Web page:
– Some famous people from Northern Ireland/Belfast include Van Morrison (Brown Eyed Girl), Gary Moor (Thin Lizzy), George Best (Footballer), CS Lewis (Lion the Witch and the Wardrobe), Snow Patrol (three band members), Alex Higgins (Snooker), Ruby Murray (singer who made history in March 1955 by having five singles in the top 20 in a single week – a record that was only matched by Madonna four decades later. She sang “you are my sunshine, my only sunshine”), Sting was married to a catholic wife from Queens quarter and recorded Hope through War about the troubles in Belfast, Barry McGuigan (Boxer).
– The Albert Memorial Clock is Belfast’s equivalent of the leaning tower of Piza – it’s top is 4ft off the perpendicular due to being built on marshland.
– St Anne’s Cathedral has the largest Celtic Cross in Ireland.
– The Beacon of Hope is a metal sculpture in Thanksgiving Square, and is often fondly referred to by locals as the belle on the ball, the thing with the ring, and Nuala with the hoola.
– The saying in Belfast about the Titanic is that it was ok when it left Belfast.
– The only difference between an Irish wake and and Irish wedding is that there is one less person drinking.
The humor was great, and I enjoyed the Irish songs and singalongs on route. This tour was my favourite part of our trip.
In the afternoon we visited Belfast’s no. 1 tourist attraction – The Titanic Experience. Last year, the boys became interested in boats, and we watched Titanic, and the two Poseidon films. On learning the Titanic was built in Belfast, we were looking forward to this. It cost £46.50 for a family of four (under fives free). We all enjoyed it. Part of the experience was a ride showing what it was like to build the ship, and another was a 3D experience of the inside. There was a viewing gallery where the Titanic launched from, and testimonials from survivors. There was also a cinema showing cameras viewing the Titanic under the sea, and a section dedicated to careers you can get into if you’re interested in deep sea exploration. I would like to have seen more links to the film, and think good value would have been £30 (worth keeping an eye out for offers). Included in the price were certificates for the boys for finding characters on route, and entrance to the three story SS Nomadic ship close by.
After packing up and heading to the city centre, we had time for a short visit to St George’s market (open Friday – Sunday) with a variety of stalls and live music. This had been recommended on the tour. It was then time for our airport transfer, and travel back home. At the airport, we’d not realised Boy 3 had half a bottle of water in his backpack. Because of this, he was patted down by airport security staff, and his whole bag was tested for explosives. On return to Newcastle, there were two police with guns walking about. The boys asked why and were told as Newcastle is an International Airport it’s standard protocol. Nothing like a Gregg’s advert to remind you you’re home sweet home 🙂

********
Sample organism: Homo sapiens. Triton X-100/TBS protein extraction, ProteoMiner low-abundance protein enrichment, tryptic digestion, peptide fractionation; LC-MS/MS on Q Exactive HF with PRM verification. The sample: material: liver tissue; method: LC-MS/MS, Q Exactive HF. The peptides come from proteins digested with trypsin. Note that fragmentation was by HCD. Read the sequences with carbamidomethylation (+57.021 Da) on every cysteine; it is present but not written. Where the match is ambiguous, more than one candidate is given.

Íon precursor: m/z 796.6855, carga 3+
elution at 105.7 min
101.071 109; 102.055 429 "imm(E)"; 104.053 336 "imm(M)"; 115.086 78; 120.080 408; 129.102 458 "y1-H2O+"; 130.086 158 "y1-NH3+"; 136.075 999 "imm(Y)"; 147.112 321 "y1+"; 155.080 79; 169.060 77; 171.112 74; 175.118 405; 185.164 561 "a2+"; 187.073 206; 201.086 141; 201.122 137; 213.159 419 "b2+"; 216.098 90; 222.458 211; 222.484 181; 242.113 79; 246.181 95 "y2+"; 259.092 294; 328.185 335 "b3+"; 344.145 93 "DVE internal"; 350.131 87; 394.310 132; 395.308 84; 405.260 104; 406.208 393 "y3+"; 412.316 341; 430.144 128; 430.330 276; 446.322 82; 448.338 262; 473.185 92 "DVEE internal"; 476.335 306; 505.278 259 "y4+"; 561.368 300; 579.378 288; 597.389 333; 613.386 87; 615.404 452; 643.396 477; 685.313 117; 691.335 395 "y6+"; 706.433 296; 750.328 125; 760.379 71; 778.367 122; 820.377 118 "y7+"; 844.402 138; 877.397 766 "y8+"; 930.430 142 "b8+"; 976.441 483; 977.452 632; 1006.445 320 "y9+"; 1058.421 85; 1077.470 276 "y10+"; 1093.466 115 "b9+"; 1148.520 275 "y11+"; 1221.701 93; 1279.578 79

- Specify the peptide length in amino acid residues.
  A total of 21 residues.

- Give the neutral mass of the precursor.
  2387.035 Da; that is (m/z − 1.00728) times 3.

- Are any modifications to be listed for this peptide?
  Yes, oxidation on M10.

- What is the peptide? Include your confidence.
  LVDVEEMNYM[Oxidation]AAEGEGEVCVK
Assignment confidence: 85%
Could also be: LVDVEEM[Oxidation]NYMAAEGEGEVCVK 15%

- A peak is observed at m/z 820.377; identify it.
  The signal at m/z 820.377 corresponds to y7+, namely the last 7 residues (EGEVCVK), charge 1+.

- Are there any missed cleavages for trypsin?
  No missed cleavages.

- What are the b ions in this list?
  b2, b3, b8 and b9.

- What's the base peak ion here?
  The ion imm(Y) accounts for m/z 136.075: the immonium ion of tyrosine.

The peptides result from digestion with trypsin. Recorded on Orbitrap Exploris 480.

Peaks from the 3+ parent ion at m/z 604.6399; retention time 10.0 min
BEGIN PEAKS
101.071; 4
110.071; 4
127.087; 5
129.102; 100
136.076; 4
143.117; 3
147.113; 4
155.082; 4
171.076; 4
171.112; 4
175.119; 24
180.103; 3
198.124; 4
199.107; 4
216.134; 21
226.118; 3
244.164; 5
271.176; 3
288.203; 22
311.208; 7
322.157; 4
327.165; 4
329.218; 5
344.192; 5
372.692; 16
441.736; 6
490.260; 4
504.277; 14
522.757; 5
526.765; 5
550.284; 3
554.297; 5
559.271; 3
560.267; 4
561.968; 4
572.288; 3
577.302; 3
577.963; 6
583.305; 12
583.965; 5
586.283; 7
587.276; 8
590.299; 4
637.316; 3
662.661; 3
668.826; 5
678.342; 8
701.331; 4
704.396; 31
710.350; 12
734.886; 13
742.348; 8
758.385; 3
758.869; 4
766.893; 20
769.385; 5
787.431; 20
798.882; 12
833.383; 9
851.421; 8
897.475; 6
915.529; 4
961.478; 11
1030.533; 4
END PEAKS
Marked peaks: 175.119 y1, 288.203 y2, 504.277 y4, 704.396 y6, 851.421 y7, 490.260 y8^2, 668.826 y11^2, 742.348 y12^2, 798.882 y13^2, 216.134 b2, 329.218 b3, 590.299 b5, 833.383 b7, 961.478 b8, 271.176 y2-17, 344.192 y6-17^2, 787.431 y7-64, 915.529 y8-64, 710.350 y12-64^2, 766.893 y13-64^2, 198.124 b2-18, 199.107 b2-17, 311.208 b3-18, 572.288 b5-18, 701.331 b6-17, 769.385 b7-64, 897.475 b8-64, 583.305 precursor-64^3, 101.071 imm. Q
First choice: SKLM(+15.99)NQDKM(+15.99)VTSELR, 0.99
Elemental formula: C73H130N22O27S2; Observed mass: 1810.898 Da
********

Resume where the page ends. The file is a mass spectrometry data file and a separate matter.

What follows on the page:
If we’d had more time/next time:
– Giants causeway hiking trails – The Giant’s Causeway is an area of about 40,000 interlocking basalt columns, the result of an ancient volcanic fissure eruption.
– Gobbins cliff path – the most dramatic cliff walk in Europe?
– Sir Thomas and Lady Dixon park – home to the City of Belfast International Rose Garden
– spent more time exploring Cave Hill Country park
– Stormont parliament buildings – free entry to the public between 9am and 4pm, Monday to Friday
– Northern Ireland is home to the majority of filming locations for Game of Thrones. We’ve tried the first couple of series in the past, but our trip has inspired us to start again (here’s info about how to watch – the final series eight with six episodes commences on Sky Atlantic and Now TV in the UK on 15th April).
Tips if you’re visiting Belfast:
– Check flights into George Best Belfast City Airport as this was closer to the city and right next to a railway (so perhaps cheaper/quicker transfers)
– We’d stay more central next time
– I’d like have stayed 5-6 days as two days were largely spent getting there and back
Have you been to Belfast? What are your favourite things to do there?